There are two ways to die in the UK; with a Will, and without a Will. If you are clever, you would choose the former. There is never a time when planning to die without a Will makes sense. But whether or not you have a Will makes a difference when it comes to the probate process.
If you have a Will, you will have named an “Executor“. This person has the responsibility to gather and secure your assets, and then distribute them according to the instructions in the Will. They also have responsibility to carry out all of the paperwork associated with your “estate” (everything that you owned when you died).
Imagine the day after you have died. Your Executor goes to your bank and explains to the bank cashier that they are your Executor, and that you would like all of the money from the account. The Executor may even have a Will.
Imagine the cashier obliges, and hands over the £50,000.
The next day, somebody else arrives at the bank, but they have a different Will, which names them as the Executor, and they want the contents of the bank account. Their Will is signed and dated after the other Will.
This person had already secured the money from a Building Society account across the other side of town.
It is this type of mess that is avoided by the probate process.
What is Probate?
Probate is the process by which your Will is accepted as your official, legal Last Will and Testament. It is an opportunity for people to challenge that Will. It is also the process by which your estate administrator is appointed, either as the Executor named in your Will, or as an administrator nominated by the courts if there is no Will. This person is given a court issued document that gives them the authority to act as your estate administrator.
Have you ever been left out of a Will and thought that you deserved something from the estate? Do you think that family members have acted unfairly, or that a step-parent has influenced your parent? do you think that something suspicious may have happened to a parent’s Will? This article discusses the grounds for challenging a Will in the UK, and what specific factors contribute to a successfully contesting a Will.
We are often asked the question “can your Wills be challenged?” Keep in mind that any Will can be challenged. If a loved ones did not receive what they were expecting from a Will, then they are perfectly entitled to challenge the Will. Typically this would be done through a Solicitor.
But very quickly, the solicitor will be able to tell their client whether they have any chance of success.
There are very specific grounds for a Will to be successfully contested, and we will describe these in this article. Let us start with what will not likely result in a successful challenge.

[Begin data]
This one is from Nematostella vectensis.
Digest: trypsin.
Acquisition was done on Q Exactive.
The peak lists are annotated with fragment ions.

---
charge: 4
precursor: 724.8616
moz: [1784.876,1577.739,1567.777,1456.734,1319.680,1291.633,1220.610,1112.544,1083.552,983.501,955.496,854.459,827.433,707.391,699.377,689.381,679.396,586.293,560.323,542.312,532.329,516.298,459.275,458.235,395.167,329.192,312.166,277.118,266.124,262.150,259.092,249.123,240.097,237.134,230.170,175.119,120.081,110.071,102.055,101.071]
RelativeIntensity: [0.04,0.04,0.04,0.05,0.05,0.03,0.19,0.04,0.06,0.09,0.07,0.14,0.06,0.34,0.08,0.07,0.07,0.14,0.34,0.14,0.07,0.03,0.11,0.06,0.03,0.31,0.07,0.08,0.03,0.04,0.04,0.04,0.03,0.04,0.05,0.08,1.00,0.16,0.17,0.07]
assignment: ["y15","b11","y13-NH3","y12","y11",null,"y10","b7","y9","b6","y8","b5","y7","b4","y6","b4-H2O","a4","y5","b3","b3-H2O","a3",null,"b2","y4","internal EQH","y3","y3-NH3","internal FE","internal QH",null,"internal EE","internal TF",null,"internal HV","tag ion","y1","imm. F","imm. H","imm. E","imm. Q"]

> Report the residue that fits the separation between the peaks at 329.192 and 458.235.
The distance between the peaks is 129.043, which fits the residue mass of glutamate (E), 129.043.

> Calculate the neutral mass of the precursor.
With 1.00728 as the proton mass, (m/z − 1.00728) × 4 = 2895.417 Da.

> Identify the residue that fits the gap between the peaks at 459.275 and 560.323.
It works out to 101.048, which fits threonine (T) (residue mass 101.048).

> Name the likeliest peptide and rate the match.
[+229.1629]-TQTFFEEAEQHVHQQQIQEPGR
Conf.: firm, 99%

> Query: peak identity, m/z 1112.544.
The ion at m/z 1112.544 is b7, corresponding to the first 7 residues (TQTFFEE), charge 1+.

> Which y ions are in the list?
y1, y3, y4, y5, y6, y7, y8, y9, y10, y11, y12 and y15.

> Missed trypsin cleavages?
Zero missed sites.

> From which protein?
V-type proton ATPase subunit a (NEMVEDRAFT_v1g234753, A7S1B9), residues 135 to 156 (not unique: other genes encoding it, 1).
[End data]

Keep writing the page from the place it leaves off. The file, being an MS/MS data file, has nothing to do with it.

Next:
Most UK adults do not have a Will. It’s unfortunate because every adult needs a Will and you shouldn’t wait until some time in the future. A Will should be written whilst you are young, and updated throughout your life. Fortunately, now there are great options to make a Will online.
Traditionally, making a Will was an expensive and inconvenient process. It involved booking an appointment with a solicitor, co-ordinating schedules with a spouse or partner, and then making a follow up appointment for the document signing. The process was also expensive costing several hundreds of pounds to prepare the Will, and several hundreds more every time the document had to be updated.
If you are very lucky, you may be able to find a solicitor who will visit you at home. But this can still be intrusive, and this approach makes it difficult to update your Will over time.
Technically, the Will writing service at LegalWills.co.uk is not a Will template, but rather, 160 templates, offering an infinite number of different Wills. We guide you through the process of preparing your Will by stepping you through ten sections. You answer questions as you go, which directs you through to the next section. Just like a choose you own adventure novel, or Bandersnatch on Netflix.
In this article we will provide an overview of the process, so that you can understand ahead of time, the types of questions that you will be asked, and a sense of the information that goes into a well drafted Last Will and Testament.
What is a Will Template?
Everybody needs a Will, but most UK adults don’t have one. The main reason is that the process has traditionally been an expensive and inconvenient one. It’s not surprising that many people get confused by the cost of a Will, and as a result look for ways to prepare their own Will.
A codicil to a Will is a document, attached to an existing Will, that makes reference to that Will, and describes a change to a particular clause in the Will.
For example, a Codicil might say
In the attached Will, for clause IV “Executor” change the name of the Executor from Jane Green, to Robert Brown.
The only reason for writing a codicil is to save the time and effort in re-typing a completely new document. However, in this article we will explain why, in 2019 and beyond, this type of document has no place in a Will writing plan.
How do I write a Codicil?
You can handwrite or type a Codicil. It should state at the top it is a codicil, and make reference to the document it is altering. You should then describe the clause to be changed, and explain the changes.